Marrakech temperatures range between 13 and 19 and rain is expected. It could be heavy at times.
Tangier 14 - 16 degrees with a 50% chance of showers.

The effects of the extreme weather conditions are not all negative. The dam filling rate increased from 53.8% to 58% after the last rains recorded between 20 and 25 November , according to the Ministry in charge of Water. The water supply now amounts to 9 billion m3, thanks to the exceptional rainfall that fell in recent days.

The contribution of rainfall in different dams amounted to 920 million m3. The occupancy rate at the Mansour Eddahbi dam has increased from 51 to 100%, while that of Hassan Eddakhil from 19 to 44.8%. Moulay Youssef, increased from 33 to 85%. Yacoub Mansour (21 to 89.5%), Aoulouz (41 to 78.2%), Mokhtar Soussi (40 to 92.8%) and Abu El Abass Essebti (75 to 100%).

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Monday, November 24, 2014

Flash Floods ~ 31 People Washed Away

Flash flooding in southern Morocco has reportedly killed at least 31 people, with many others still missing. Heavy storms have swept across several regions including Marrakesh, where torrential rain destroyed many mud homes on Sunday.

Roads and highways were blocked off, making it hard for emergency crews to reach people. A girl of nine was among those who had been swept away by the raging waters of the Tamsourt River, media reports said.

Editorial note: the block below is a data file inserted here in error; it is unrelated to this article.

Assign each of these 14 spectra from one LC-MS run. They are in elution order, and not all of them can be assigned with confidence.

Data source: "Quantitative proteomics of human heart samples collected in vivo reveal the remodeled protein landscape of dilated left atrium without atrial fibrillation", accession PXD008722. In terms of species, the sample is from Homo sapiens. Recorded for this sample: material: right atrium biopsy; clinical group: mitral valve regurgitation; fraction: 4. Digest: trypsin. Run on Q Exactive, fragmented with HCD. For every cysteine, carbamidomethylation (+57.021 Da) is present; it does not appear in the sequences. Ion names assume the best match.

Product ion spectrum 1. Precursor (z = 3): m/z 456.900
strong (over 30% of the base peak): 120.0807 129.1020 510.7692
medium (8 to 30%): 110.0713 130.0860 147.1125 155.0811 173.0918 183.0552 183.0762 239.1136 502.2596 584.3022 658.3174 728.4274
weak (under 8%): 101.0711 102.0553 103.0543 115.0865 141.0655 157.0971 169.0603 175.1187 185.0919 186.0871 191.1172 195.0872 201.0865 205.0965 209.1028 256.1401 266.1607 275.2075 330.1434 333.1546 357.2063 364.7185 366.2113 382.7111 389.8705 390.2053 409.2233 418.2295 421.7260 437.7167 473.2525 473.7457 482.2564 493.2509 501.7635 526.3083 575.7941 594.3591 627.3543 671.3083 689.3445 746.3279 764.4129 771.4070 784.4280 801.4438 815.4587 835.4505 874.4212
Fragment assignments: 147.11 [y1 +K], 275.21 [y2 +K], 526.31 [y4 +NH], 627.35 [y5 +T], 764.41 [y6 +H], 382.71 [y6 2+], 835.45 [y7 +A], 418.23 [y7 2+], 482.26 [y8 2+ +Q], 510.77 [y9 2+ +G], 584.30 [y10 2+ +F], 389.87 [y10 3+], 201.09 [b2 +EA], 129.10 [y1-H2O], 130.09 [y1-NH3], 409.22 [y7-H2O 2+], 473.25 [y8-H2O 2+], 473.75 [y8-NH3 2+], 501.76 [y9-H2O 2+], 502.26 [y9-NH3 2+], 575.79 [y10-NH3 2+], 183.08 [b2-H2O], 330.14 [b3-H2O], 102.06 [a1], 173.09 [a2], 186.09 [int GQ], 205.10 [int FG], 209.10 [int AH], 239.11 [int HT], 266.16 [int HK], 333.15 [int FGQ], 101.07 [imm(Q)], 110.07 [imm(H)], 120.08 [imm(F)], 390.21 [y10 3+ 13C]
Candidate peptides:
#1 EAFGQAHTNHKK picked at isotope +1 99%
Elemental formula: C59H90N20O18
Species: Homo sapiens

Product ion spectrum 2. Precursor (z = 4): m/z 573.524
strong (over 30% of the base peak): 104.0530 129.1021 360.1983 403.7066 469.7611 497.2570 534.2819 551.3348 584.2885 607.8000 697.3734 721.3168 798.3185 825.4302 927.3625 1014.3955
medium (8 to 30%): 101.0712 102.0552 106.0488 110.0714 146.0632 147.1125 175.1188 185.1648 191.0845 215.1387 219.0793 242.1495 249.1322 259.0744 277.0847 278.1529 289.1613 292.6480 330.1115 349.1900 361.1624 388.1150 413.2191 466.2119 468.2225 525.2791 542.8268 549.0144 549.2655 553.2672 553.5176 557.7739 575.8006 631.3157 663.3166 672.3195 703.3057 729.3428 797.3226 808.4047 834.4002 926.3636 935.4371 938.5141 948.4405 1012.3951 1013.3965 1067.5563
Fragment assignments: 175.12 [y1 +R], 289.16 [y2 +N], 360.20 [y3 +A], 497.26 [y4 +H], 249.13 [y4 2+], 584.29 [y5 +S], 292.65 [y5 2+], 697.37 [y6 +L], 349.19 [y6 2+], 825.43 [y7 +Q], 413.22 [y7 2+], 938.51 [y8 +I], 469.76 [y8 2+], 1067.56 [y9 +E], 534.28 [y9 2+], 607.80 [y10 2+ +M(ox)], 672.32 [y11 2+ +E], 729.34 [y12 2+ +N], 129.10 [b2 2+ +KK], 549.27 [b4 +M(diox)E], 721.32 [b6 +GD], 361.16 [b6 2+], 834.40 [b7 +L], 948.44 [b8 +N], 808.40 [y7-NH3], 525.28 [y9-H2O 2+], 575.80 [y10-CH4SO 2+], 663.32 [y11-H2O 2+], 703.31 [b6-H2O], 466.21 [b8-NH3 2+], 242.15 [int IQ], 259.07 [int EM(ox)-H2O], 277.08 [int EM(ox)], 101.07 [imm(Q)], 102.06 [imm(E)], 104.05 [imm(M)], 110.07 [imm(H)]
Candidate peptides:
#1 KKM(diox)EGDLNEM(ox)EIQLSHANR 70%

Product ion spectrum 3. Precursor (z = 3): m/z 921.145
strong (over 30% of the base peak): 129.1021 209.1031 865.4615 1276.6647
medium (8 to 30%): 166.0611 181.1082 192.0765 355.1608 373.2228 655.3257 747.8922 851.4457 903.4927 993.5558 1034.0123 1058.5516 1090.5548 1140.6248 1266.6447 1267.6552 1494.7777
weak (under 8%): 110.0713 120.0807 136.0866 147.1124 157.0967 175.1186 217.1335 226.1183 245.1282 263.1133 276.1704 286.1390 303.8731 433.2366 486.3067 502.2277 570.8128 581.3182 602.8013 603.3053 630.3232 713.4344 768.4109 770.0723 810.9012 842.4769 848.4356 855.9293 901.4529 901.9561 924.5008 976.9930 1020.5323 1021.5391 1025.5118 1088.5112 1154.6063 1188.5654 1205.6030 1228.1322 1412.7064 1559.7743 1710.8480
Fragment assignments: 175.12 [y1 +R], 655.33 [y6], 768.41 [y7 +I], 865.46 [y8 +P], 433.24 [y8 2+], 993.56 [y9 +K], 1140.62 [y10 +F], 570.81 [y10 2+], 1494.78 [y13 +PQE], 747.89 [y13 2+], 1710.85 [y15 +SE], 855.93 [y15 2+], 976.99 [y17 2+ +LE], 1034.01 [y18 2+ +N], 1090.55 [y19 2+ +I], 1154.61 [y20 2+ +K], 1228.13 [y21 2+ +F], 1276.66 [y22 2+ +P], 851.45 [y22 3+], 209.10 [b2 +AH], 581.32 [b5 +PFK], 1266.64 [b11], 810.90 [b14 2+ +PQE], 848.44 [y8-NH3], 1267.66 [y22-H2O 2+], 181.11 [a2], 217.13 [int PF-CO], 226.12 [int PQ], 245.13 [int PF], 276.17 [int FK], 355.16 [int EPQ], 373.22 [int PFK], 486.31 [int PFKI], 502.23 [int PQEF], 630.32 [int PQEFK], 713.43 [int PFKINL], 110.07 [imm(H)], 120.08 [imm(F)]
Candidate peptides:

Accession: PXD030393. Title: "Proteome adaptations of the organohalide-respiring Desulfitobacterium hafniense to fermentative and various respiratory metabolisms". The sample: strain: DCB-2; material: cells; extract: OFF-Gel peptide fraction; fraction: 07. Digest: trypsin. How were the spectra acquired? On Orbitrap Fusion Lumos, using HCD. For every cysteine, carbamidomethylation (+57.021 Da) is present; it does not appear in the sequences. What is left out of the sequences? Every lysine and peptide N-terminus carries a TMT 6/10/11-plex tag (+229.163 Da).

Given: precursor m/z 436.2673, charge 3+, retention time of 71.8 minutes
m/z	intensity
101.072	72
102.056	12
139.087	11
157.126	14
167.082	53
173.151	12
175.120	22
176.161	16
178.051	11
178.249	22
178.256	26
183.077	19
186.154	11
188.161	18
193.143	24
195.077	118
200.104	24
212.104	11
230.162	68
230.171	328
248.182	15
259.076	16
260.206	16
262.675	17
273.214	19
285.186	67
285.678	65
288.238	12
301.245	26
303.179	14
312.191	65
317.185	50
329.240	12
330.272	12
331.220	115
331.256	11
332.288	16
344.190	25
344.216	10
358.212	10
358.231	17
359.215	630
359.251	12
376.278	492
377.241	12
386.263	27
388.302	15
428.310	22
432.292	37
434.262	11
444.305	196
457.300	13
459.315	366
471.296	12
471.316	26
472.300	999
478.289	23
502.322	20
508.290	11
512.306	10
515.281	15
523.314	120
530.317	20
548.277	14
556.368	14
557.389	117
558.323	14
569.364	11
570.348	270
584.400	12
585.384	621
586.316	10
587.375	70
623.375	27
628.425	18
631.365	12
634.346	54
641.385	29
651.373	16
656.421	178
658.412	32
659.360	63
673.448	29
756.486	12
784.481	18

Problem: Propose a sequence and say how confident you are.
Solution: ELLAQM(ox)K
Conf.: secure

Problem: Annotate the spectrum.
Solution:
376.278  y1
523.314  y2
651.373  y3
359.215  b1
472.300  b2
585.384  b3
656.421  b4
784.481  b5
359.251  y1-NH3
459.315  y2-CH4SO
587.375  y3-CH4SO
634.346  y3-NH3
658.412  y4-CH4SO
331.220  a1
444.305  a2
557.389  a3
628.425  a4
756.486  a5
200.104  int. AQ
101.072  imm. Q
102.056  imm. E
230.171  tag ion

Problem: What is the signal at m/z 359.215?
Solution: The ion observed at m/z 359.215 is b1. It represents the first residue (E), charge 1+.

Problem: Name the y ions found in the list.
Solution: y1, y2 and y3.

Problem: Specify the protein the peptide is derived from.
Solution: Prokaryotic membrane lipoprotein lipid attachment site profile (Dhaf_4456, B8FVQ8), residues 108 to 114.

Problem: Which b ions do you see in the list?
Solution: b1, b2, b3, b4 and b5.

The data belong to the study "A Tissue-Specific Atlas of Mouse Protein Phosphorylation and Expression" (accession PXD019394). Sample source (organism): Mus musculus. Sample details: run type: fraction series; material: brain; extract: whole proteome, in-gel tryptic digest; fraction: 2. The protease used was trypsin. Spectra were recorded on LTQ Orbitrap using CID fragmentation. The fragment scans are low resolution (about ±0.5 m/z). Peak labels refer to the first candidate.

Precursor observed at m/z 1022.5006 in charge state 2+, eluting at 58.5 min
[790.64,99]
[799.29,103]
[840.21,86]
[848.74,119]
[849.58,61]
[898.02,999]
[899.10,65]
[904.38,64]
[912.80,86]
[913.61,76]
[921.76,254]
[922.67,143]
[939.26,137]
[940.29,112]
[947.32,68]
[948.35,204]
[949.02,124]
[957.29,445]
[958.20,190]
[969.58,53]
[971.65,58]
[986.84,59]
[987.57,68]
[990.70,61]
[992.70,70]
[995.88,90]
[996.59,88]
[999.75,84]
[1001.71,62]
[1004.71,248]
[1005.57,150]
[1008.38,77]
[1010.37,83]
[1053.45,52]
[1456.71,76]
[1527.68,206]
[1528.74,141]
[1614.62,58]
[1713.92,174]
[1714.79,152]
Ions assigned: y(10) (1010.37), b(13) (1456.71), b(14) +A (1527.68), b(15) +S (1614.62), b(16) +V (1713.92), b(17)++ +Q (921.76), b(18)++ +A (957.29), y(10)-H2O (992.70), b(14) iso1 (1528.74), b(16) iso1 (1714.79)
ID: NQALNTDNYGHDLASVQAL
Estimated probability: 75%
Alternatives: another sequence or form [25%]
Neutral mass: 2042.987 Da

Around 100 mud-brick homes were partly or totally destroyed and 100 roads, including six national highways, were cut off in the floods, officials said.

It was forecast that more than 100 millimetres of rain would fall, but nothing has been done. They just waited for the catastrophe to unfold.~ Brahim Boulid, Journalist

The "exceptional" storms also swept across the regions of Guelmim, Agadir and Ouarzazate, and a search was under way for the missing, the authorities said.

Journalist Brahim Boulid, reporting from Guelmim,said that the death toll stood at 31, including eight members of the same family who died after floods swept away their vehicle.

The Arabic-language dailies Al Massae and Al Ahdath gave death tolls of 16 and 22 respectively.

About 130 all-terrain rescue vehicles and 335 Zodiac inflatables and other boats were being used, the interior ministry said, in a statement carried by Morocco's MAP news agency.

The agency said at least 14 people remained missing in Guelmim, 200km south of Agadir. The national weather service warned that an alert over more heavy rainfall would remain in place until midday on Monday. It said about 100 mud-brick homes were partly or totally destroyed in the south, and 100 roads cut off, including six national highways.

Boulid told Al Jazeera that authorities were warned that the amount of rainfall would trigger floods but chose to ignore them.

"It was forecast that more than 100 millimetres of rain would fall, but nothing has been done. They just waited for the catastrophe to unfold," Boulid said.

Flash floods are common in Morocco, where four children drowned in the south in September, when they were swept away.